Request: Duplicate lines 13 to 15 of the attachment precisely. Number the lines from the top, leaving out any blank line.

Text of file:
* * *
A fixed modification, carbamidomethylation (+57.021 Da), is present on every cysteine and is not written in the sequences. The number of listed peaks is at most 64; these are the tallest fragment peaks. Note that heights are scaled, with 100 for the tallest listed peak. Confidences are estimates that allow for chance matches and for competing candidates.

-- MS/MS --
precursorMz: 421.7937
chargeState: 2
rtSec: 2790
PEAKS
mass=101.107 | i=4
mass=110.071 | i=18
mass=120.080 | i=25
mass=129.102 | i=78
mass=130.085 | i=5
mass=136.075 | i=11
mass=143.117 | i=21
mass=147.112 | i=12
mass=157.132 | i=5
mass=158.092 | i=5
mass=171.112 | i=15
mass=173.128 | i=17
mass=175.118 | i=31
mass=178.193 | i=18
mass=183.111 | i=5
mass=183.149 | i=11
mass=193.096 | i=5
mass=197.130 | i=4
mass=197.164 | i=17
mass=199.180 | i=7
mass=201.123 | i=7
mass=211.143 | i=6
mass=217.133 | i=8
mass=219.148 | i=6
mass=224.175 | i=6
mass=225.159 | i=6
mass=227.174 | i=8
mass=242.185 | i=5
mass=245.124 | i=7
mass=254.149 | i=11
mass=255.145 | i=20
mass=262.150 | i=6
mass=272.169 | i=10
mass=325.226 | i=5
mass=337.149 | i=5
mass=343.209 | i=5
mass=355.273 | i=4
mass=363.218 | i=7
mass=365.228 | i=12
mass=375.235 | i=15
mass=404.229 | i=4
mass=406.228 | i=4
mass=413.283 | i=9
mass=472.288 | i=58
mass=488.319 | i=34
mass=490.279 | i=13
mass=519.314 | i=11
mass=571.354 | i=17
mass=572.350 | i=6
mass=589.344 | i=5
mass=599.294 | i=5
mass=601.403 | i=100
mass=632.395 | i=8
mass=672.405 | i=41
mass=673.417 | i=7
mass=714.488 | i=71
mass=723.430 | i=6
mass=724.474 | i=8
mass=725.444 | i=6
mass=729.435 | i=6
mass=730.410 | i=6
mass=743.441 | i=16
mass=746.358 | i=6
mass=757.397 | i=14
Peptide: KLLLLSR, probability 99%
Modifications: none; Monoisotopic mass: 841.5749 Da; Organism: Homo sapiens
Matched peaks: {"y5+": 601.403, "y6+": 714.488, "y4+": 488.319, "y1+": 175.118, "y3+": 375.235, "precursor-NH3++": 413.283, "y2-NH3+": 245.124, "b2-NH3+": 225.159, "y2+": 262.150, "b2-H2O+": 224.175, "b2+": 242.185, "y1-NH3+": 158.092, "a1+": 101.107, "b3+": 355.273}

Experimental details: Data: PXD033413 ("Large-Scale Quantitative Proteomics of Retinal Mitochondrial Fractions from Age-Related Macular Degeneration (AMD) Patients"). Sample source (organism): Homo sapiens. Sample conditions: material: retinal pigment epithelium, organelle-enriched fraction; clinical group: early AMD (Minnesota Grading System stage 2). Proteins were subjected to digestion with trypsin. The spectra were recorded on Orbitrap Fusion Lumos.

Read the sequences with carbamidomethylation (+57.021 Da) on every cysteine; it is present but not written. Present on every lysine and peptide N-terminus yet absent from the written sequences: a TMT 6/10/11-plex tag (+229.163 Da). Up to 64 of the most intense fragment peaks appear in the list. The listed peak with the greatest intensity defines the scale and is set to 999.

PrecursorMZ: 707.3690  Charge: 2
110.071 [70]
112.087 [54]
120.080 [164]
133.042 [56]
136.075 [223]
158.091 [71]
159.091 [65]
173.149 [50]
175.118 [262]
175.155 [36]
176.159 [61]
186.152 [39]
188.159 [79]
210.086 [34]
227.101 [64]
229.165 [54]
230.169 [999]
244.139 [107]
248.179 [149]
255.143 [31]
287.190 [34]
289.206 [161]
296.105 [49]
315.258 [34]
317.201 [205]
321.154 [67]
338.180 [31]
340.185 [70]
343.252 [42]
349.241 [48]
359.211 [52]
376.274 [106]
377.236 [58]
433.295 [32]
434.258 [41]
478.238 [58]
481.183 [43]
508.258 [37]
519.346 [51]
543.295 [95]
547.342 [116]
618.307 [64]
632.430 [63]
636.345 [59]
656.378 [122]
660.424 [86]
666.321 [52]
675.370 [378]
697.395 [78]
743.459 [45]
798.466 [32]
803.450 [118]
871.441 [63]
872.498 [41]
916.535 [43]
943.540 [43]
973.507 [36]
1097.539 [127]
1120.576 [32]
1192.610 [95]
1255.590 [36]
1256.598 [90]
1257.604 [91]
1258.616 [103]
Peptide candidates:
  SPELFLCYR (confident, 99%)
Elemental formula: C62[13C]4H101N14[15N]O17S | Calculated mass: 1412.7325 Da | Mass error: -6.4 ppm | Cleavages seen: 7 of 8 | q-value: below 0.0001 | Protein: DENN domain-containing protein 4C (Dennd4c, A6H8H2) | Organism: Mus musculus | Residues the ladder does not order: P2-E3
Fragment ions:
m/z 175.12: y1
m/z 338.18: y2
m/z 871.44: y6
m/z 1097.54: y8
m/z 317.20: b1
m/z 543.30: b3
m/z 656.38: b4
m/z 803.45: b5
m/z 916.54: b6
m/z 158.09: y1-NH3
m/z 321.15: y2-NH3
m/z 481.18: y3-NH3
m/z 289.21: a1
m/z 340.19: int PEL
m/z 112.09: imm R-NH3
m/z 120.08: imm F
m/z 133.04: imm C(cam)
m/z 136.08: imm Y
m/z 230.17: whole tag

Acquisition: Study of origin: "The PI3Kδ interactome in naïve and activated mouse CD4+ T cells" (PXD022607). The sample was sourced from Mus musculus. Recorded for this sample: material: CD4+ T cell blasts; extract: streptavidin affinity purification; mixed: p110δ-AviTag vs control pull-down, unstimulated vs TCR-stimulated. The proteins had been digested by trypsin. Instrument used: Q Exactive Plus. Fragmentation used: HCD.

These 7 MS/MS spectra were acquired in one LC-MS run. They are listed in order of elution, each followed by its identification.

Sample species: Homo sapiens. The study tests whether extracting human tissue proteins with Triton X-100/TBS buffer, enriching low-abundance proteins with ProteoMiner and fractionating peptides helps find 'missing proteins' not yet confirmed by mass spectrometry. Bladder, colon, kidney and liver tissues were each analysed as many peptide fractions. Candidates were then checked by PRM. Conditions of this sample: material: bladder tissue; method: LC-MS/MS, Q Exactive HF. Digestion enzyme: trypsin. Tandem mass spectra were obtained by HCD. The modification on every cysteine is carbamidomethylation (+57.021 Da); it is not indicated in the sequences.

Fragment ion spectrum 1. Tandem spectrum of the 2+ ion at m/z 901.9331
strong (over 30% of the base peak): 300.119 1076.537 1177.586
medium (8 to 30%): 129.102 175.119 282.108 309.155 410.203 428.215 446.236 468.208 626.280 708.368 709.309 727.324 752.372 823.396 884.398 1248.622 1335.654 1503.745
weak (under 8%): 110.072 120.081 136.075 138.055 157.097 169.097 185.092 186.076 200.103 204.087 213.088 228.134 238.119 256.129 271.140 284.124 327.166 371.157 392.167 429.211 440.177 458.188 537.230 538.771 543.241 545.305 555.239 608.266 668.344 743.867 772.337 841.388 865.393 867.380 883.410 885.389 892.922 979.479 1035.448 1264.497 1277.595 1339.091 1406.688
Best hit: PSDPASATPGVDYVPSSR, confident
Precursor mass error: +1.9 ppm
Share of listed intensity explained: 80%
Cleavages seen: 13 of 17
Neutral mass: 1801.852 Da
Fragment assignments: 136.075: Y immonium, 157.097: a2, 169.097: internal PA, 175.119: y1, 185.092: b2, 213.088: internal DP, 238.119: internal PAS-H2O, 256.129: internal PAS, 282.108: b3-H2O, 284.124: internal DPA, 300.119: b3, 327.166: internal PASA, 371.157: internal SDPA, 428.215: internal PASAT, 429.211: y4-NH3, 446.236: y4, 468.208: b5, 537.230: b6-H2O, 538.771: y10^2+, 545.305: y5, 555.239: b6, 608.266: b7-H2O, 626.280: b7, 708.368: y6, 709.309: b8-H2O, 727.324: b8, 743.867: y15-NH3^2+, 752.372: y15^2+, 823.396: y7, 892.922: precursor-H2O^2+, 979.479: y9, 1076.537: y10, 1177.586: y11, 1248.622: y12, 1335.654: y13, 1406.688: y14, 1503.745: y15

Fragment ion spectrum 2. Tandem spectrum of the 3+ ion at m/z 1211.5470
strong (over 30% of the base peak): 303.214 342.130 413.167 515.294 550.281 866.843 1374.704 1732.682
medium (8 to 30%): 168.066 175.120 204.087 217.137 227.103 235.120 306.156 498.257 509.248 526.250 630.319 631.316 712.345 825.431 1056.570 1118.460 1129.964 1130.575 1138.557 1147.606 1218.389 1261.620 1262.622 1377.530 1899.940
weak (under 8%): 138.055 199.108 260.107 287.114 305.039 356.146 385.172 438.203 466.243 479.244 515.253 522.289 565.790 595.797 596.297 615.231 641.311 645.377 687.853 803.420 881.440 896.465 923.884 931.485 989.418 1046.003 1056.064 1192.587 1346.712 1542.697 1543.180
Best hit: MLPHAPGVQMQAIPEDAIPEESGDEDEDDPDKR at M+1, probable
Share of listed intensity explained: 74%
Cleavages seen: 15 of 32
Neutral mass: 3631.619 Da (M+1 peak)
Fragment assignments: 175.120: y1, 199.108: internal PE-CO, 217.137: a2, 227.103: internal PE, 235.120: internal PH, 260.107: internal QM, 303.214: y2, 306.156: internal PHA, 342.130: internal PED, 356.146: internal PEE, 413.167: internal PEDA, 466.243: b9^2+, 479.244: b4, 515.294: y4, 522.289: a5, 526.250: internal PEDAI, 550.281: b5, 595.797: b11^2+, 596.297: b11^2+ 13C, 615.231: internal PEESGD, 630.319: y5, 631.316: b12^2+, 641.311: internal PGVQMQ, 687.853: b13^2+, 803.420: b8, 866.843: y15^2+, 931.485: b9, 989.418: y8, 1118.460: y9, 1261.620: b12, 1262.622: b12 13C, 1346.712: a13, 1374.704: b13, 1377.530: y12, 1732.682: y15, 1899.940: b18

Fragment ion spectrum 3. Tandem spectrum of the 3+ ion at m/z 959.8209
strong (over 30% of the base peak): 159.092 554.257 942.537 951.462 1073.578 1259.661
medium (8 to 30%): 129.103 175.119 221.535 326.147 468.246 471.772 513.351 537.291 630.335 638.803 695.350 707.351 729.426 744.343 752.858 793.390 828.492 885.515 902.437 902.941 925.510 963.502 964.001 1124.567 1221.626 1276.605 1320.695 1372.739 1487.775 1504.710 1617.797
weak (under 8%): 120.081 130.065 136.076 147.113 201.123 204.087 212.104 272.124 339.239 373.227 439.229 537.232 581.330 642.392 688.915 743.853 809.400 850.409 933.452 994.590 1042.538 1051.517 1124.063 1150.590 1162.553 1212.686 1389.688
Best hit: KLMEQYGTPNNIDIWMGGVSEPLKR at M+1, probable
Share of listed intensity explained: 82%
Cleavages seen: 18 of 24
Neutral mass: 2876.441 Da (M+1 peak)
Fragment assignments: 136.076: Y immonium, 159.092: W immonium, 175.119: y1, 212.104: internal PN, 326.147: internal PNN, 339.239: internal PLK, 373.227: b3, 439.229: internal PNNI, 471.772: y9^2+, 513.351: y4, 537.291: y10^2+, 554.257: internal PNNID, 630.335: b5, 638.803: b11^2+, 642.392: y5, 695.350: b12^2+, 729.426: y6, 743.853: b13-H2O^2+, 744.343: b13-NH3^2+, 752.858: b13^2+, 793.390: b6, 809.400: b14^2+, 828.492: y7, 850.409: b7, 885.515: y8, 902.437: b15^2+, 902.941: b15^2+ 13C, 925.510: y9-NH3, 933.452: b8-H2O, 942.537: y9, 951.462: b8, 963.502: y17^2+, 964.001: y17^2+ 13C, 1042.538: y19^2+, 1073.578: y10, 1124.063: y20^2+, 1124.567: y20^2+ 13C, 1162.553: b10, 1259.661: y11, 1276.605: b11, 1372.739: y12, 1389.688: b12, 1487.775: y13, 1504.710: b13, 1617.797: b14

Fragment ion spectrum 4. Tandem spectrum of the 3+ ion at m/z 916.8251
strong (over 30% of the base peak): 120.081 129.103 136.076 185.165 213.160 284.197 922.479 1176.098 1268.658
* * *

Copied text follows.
mass=143.117 | i=21
mass=147.112 | i=12
mass=157.132 | i=5